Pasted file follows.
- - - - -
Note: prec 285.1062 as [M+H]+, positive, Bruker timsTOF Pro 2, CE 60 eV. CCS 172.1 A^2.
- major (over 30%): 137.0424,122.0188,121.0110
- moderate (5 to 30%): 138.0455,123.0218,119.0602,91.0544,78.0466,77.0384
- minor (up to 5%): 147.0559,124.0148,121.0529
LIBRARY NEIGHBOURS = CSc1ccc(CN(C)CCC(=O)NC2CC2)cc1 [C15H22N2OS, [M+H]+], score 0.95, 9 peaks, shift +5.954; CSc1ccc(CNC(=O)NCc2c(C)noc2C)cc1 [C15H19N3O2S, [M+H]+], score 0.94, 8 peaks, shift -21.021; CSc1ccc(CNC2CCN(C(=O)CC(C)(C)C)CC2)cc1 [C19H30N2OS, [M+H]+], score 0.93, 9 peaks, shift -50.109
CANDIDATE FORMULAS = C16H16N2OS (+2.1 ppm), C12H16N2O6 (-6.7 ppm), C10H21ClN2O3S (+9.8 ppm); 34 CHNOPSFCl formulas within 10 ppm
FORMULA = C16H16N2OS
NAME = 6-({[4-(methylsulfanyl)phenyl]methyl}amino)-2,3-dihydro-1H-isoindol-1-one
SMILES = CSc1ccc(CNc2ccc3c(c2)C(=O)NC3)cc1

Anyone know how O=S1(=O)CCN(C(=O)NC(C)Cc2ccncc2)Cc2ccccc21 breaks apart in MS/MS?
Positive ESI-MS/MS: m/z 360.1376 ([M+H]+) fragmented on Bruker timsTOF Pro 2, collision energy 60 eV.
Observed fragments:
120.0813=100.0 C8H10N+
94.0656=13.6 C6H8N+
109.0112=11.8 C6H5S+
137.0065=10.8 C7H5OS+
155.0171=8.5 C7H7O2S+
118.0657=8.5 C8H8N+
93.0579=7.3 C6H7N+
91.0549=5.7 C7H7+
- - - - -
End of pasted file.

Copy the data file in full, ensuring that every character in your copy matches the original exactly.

Note: prec 285.1062 as [M+H]+, positive, Bruker timsTOF Pro 2, CE 60 eV. CCS 172.1 A^2.
- major (over 30%): 137.0424,122.0188,121.0110
- moderate (5 to 30%): 138.0455,123.0218,119.0602,91.0544,78.0466,77.0384
- minor (up to 5%): 147.0559,124.0148,121.0529
LIBRARY NEIGHBOURS = CSc1ccc(CN(C)CCC(=O)NC2CC2)cc1 [C15H22N2OS, [M+H]+], score 0.95, 9 peaks, shift +5.954; CSc1ccc(CNC(=O)NCc2c(C)noc2C)cc1 [C15H19N3O2S, [M+H]+], score 0.94, 8 peaks, shift -21.021; CSc1ccc(CNC2CCN(C(=O)CC(C)(C)C)CC2)cc1 [C19H30N2OS, [M+H]+], score 0.93, 9 peaks, shift -50.109
CANDIDATE FORMULAS = C16H16N2OS (+2.1 ppm), C12H16N2O6 (-6.7 ppm), C10H21ClN2O3S (+9.8 ppm); 34 CHNOPSFCl formulas within 10 ppm
FORMULA = C16H16N2OS
NAME = 6-({[4-(methylsulfanyl)phenyl]methyl}amino)-2,3-dihydro-1H-isoindol-1-one
SMILES = CSc1ccc(CNc2ccc3c(c2)C(=O)NC3)cc1

Anyone know how O=S1(=O)CCN(C(=O)NC(C)Cc2ccncc2)Cc2ccccc21 breaks apart in MS/MS?
Positive ESI-MS/MS: m/z 360.1376 ([M+H]+) fragmented on Bruker timsTOF Pro 2, collision energy 60 eV.
Observed fragments:
120.0813=100.0 C8H10N+
94.0656=13.6 C6H8N+
109.0112=11.8 C6H5S+
137.0065=10.8 C7H5OS+
155.0171=8.5 C7H7O2S+
118.0657=8.5 C8H8N+
93.0579=7.3 C6H7N+
91.0549=5.7 C7H7+